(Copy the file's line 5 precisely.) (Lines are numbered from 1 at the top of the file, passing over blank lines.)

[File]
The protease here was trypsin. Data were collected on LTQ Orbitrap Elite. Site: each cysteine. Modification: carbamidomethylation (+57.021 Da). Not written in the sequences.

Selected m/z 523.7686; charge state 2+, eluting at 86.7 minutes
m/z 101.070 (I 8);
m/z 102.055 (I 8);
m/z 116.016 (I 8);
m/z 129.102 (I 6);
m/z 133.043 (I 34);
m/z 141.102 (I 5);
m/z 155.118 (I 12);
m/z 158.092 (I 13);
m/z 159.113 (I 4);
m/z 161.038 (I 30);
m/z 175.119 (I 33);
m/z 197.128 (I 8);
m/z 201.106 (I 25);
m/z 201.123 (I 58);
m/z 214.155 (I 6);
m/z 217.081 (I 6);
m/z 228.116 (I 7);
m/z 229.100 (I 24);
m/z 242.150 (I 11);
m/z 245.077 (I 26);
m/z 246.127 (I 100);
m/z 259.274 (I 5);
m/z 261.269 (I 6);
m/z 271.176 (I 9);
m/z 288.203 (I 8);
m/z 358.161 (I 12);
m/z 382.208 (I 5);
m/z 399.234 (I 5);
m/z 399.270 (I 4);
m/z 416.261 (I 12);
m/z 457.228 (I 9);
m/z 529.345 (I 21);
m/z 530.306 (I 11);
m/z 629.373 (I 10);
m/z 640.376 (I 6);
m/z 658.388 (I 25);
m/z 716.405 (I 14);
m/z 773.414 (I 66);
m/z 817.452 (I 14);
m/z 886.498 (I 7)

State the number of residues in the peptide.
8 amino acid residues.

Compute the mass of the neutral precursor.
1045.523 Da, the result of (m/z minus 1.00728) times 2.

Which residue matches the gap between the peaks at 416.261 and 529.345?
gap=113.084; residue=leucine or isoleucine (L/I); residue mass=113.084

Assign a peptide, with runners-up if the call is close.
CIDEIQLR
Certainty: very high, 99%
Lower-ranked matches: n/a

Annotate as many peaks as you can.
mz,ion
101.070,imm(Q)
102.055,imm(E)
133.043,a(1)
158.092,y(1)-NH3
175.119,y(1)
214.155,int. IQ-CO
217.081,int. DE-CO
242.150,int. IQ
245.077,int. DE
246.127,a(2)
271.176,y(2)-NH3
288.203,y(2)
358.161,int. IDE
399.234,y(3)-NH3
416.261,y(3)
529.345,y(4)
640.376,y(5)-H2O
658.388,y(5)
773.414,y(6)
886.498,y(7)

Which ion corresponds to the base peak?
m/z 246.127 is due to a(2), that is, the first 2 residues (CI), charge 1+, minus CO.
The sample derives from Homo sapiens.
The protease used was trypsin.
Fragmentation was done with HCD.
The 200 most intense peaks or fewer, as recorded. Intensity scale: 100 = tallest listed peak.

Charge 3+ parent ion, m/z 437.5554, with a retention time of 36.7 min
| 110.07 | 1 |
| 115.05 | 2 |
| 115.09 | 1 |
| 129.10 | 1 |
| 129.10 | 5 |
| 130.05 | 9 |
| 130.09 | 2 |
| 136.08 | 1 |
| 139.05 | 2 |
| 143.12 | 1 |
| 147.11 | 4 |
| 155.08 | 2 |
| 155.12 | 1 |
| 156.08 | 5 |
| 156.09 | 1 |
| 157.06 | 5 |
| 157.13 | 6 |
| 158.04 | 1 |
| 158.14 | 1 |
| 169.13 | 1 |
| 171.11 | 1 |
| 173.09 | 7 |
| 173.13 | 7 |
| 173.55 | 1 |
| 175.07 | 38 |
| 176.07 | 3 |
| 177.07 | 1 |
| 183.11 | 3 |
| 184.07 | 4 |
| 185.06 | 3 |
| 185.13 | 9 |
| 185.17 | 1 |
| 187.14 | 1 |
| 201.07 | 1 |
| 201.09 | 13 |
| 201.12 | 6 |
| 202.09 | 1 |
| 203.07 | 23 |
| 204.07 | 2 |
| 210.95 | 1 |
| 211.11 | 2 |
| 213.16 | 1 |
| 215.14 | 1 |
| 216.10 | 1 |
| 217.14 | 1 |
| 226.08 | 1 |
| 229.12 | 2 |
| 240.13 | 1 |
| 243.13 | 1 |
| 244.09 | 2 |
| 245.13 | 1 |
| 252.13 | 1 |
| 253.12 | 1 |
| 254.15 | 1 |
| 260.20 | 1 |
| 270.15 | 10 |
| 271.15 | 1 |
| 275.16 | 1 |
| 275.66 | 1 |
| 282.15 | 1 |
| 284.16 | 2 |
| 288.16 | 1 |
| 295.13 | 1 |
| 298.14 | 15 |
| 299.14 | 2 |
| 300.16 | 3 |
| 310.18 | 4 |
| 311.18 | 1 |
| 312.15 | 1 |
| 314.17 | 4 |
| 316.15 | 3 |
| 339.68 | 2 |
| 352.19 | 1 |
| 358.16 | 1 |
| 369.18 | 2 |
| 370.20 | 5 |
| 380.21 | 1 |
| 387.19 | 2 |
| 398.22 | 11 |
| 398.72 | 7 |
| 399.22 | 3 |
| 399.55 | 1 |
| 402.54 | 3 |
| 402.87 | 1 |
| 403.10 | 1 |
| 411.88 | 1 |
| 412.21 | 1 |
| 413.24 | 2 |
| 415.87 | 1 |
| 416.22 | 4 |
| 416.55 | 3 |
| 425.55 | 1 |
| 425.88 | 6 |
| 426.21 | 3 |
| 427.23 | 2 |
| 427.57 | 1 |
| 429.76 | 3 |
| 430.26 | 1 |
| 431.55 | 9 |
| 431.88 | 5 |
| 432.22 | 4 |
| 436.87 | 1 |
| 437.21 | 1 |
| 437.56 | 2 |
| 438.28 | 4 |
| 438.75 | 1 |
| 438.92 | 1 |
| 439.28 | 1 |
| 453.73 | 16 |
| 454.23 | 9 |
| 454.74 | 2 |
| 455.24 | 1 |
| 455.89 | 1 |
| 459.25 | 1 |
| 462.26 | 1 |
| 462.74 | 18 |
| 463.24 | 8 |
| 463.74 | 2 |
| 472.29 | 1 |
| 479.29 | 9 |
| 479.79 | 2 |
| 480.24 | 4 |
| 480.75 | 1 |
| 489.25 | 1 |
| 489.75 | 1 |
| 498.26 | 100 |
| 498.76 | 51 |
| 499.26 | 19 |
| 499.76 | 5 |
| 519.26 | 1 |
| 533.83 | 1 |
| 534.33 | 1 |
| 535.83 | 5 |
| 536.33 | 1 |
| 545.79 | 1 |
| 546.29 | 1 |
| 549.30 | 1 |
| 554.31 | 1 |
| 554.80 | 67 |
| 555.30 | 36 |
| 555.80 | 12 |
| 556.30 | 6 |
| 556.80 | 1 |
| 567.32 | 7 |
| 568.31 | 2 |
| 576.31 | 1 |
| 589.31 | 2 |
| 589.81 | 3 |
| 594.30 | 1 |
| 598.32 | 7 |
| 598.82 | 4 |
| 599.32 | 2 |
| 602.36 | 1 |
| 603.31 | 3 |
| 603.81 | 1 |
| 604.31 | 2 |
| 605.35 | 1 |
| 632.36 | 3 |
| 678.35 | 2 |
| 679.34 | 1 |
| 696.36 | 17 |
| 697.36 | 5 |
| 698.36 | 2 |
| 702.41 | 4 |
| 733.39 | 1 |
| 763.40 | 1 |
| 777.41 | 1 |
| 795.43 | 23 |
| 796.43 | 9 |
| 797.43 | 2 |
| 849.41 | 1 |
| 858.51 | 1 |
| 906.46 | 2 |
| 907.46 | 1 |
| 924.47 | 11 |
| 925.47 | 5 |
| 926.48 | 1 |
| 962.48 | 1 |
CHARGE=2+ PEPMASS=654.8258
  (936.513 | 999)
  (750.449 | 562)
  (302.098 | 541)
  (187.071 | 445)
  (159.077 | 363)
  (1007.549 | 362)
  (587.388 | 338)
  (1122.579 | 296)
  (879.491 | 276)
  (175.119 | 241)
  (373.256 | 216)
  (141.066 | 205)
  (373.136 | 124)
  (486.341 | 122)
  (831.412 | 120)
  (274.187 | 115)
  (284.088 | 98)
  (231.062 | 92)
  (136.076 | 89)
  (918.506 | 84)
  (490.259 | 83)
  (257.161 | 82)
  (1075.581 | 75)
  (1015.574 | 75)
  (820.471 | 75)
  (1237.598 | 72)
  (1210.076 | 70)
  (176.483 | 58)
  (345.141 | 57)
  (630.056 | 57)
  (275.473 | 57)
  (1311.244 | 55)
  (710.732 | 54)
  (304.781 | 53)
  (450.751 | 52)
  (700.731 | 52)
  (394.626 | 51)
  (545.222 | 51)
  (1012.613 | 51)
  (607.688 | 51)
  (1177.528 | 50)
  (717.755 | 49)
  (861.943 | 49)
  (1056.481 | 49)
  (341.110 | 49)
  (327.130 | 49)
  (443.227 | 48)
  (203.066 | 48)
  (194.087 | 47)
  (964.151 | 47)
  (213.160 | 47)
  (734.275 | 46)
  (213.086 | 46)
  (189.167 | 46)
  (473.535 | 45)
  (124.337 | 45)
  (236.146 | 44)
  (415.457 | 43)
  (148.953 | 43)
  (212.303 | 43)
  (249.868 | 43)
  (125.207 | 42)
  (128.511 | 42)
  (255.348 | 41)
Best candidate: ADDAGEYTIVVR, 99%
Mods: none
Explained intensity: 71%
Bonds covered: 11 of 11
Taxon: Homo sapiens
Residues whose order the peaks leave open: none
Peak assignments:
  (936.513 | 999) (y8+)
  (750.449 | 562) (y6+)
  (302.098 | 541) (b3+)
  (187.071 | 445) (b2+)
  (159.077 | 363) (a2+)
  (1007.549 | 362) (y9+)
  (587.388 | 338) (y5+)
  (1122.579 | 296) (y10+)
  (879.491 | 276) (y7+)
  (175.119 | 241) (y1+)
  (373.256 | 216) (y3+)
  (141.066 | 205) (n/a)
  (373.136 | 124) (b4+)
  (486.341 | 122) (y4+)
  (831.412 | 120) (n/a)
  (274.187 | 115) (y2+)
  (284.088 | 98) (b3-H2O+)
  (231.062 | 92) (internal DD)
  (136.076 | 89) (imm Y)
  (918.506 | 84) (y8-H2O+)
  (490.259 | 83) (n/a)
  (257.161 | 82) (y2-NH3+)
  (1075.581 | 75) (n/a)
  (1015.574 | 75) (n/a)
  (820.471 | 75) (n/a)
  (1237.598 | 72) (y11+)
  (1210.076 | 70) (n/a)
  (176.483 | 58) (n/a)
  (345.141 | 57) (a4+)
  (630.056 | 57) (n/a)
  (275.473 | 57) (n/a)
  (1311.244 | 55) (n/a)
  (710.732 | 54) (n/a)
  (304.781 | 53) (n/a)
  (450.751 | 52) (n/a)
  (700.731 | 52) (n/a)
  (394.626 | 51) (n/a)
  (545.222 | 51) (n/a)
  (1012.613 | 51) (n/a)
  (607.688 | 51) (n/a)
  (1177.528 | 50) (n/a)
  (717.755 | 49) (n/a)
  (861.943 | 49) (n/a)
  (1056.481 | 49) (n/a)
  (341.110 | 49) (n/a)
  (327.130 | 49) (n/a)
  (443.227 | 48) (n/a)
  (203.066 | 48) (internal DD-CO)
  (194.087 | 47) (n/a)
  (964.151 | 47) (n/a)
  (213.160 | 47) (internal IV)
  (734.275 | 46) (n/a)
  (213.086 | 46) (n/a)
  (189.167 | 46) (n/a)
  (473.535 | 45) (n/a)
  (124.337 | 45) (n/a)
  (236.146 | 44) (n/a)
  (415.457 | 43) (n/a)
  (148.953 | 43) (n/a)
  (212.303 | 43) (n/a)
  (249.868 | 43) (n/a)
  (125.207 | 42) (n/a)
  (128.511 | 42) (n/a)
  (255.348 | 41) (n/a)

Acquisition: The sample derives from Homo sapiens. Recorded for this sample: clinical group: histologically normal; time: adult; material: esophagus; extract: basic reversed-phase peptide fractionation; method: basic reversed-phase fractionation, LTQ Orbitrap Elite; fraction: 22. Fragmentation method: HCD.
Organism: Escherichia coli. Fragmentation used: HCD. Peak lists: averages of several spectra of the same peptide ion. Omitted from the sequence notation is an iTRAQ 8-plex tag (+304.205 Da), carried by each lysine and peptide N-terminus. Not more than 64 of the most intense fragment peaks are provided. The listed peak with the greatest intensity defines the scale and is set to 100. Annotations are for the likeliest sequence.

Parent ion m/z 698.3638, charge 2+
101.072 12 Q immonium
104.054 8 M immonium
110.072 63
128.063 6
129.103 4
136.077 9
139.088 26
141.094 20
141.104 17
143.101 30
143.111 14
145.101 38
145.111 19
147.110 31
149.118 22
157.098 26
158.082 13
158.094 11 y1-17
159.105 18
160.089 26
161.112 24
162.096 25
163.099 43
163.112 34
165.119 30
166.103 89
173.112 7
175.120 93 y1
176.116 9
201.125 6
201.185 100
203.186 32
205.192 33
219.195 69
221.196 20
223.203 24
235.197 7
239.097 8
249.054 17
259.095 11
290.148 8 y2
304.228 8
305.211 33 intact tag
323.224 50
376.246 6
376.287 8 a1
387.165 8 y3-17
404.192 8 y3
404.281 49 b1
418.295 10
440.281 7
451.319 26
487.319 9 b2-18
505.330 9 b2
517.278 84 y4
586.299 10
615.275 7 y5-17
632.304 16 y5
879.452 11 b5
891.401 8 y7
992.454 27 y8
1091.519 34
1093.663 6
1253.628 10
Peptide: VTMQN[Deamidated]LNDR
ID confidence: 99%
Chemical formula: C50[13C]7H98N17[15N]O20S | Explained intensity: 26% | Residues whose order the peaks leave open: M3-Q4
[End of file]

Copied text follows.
m/z 116.016 (I 8);